The Philippine pavilion’s inclusion in four lists of must-see venues in the 56th Venice Art Biennale could be considered the warm welcome extended by the global arts scene that has sorely missed the country’s presence in major international forums.
Art Radar Journal, described as an independent online news source on contemporary art across Asia, included the Philippine exhibit, housed in historic Palazzo Mora, among its “10 Pavilions To See” at the biennale.
It said that the Philippine pavilion, with the theme “Tie A String Around The World,” is considered one of the “10 national highlights” that stand out among entries from Asia-Pacific, Africa and the Middle East.
Other countries that earned this distinction from the Journal are Egypt, Israel, Singapore, Japan, South Korea, Indonesia, Georgia, Mongolia and China.
Meanwhile, the Australia-based Visual Arts Hub, which caters to professionals working in the arts, also listed the Philippine pavilion in its separate lineup of venues not to be missed in the Venice art fest that runs until November.
Other pavilions included in the Hub’s list are Japan, Australia, Indonesia, Italy, Armenia, India-Pakistan, Britain, the privately organized Glasstress Gotika, and one called “Frontiers Reimagined,” a collateral show curated by Sundaram Tagore with Marius Kwint as co-curator.
Last week, the Inquirer reported that the Philippine pavilion was named in two lists issued separately by art auction house Christie’s and the UK-based The Artists Information Company.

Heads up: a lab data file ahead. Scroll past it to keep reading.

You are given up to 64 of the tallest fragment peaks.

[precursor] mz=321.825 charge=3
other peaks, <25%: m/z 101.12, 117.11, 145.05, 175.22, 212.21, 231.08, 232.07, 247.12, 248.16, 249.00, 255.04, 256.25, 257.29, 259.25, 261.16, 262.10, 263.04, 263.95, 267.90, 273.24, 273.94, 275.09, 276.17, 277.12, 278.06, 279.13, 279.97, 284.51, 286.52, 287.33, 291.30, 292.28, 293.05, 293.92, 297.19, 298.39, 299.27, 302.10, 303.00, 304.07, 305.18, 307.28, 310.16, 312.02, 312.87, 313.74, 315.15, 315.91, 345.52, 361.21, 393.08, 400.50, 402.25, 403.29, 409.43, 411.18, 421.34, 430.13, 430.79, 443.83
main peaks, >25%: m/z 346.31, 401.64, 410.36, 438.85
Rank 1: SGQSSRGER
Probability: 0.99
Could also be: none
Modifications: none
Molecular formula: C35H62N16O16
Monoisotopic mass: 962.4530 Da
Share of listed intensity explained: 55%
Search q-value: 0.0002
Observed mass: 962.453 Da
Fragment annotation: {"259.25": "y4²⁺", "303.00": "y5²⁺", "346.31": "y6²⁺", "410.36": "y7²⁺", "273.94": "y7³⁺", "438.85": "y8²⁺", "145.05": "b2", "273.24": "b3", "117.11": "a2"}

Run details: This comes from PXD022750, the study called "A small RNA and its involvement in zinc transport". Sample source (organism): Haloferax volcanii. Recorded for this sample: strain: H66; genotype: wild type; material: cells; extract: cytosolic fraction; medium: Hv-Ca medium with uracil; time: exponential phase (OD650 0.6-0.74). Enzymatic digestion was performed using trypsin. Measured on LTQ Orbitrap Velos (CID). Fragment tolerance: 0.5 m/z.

Sen. Loren Legarda’s office provided updates on the recognition.
This year’s biennale theme is “All The World’s Futures,” curated by Okwui Enwezor, an art critic, editor and writer.
The Philippine pavilion held its vernissage or formal opening on May 8 in Venice, with the Philippines’ diplomatic missions in Europe making a strong presence.
“Tie A String Around The World” was the curatorial theme proposed by Patrick D. Flores, professor at the Department of Art Studies of the University of the Philippines (UP) Diliman.
A six-man panel chose Flores’ concept from 16 proposals. Flores wove together the 1950 local film “Genghis Khan,” directed by Manuel Conde and co-written by Carlos “Botong” Francisco (both later named Philippine National Artists), with contemporary works of intermedia artist Jose Tence Ruiz and filmmaker Mariano Montelibano III.
Flores, also the incumbent curator of the Vargas Museum of UP Diliman, noted that “Genghis Khan” was shown in the 1952 Venice Film Festival, adding that its return to the European city should be considered “a trajectory into the very idea of Venice as the place that first recognized the country through the moving image.”
Ruiz flew over his humongous steel-and-velvet sculpture “Shoal,” an ode to the World War II frigate BRP Sierra Madre currently marooned on Ayungin Shoal in the West Philippine Sea.
Ruiz told Inquirer Lifestyle he wants “Shoal” to be a reflection of the Filipino identity—with the velvet associated with religiosity and the Señor Nazareno; the ship’s chaotic setup with the similar state of Philippine politics; and hidden pillows under velvet as secrets or “tumors” that plague the Filipino.